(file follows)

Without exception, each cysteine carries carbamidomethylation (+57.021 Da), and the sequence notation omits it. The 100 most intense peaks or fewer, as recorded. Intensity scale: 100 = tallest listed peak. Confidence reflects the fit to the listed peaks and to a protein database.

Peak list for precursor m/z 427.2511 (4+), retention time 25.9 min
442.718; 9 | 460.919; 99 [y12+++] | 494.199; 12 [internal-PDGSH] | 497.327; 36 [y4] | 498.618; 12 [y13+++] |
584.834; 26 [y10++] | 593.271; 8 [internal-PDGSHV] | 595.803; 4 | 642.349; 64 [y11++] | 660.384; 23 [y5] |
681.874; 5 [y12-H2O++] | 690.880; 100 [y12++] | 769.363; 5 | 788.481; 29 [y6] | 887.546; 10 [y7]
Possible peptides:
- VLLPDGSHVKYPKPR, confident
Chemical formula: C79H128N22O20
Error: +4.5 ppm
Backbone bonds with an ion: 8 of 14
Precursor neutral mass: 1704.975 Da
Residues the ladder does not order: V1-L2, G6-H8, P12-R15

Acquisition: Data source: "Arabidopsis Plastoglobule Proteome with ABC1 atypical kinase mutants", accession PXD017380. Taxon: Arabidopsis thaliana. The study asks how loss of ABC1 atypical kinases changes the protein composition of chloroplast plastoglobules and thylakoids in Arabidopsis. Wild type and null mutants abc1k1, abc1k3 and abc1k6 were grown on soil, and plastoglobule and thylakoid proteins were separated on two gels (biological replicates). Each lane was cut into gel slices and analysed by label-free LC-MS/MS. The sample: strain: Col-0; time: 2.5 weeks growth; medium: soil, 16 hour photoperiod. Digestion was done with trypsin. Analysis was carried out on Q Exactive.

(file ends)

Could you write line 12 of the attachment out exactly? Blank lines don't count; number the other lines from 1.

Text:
Residues the ladder does not order: V1-L2, G6-H8, P12-R15